BOSTON >> A week after organized labor supporters crowded a meeting of the MBTA's control board to protest privatization of MBTA jobs, a group of elected officials spoke up in favor of privatization at a T board meeting Monday.
Rep. Joseph McKenna, a Webster Republican, told the T's Fiscal and Management Control Board that the agency should continue to look for ways to save money, even if that means privatizing the jobs of bus drivers or maintenance workers.
"It is certainly well-advised to continue to pursue the best cost savings that can be obtained through seeking competitive workforce solutions for the T," McKenna said. "I think it's absolutely critical that we are doing the absolute best that we can to pursue cost-effective and efficient solutions to have a reliable public transportation system."
MBTA officials are actively exploring privatization of inventory and cash management operations in an attempt save money and improve services at the agency, which has battled perennial budget imbalances. And the FMCB in a Sept. 1 report signaled it might seek outsourcing of its core operations.
The Democrat-controlled state Legislature last year suspended the so-called Pacheco Law, which requires a privatization proposal to be vetted by the state auditor, to give the MBTA a three-year window to privatize services.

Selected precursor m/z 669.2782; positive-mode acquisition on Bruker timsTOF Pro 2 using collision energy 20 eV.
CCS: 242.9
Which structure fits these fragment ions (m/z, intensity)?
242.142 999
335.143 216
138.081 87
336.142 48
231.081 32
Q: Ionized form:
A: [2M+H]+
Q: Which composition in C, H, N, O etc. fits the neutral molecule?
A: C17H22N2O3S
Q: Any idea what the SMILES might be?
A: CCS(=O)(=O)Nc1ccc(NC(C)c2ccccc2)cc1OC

"When we passed a budget that offered a waiver of Pacheco on a three-year term, I think that presents a tremendous amount of opportunity and it is really important to at least give that a chance to succeed and see what sort of savings might be obtained in the last two years," McKenna said.
Michael Gaffney, a Worcester city councilor, told the FMCB that the state's second-largest city has made its Union Station and rail link to Boston a central tenet of its development plans.
"A lot of our development depends on an affordable and efficient system of transportation," Gaffney said. "So I come before you to say, listen, we really need you to continue your efforts as best you can to try to make sure we have an affordable and efficient system."
Led by the Massachusetts Fiscal Alliance, city councilors from Newton and Lawrence joined McKenna and Gaffney in urging the FMCB to continue moving forward with privatization plans in order to keep the T an affordable option for their residents who rely on the transit system to get to work or school.
The Boston Carmen's Union Local 589, which represents more than 4,100 of the MBTA's roughly 6,500 employees, has vigorously opposed privatization, and last week packed the T's meeting room with union members and supporters who spoke passionately against privatization.
"We firmly believe that privatizing MBTA services will not improve the system, for our riders, and there is little evidence that it will save money for taxpayers," Local 589 President James O'Brien wrote in a letter to legislators last week. "Further, privatization will hurt working families across Massachusetts."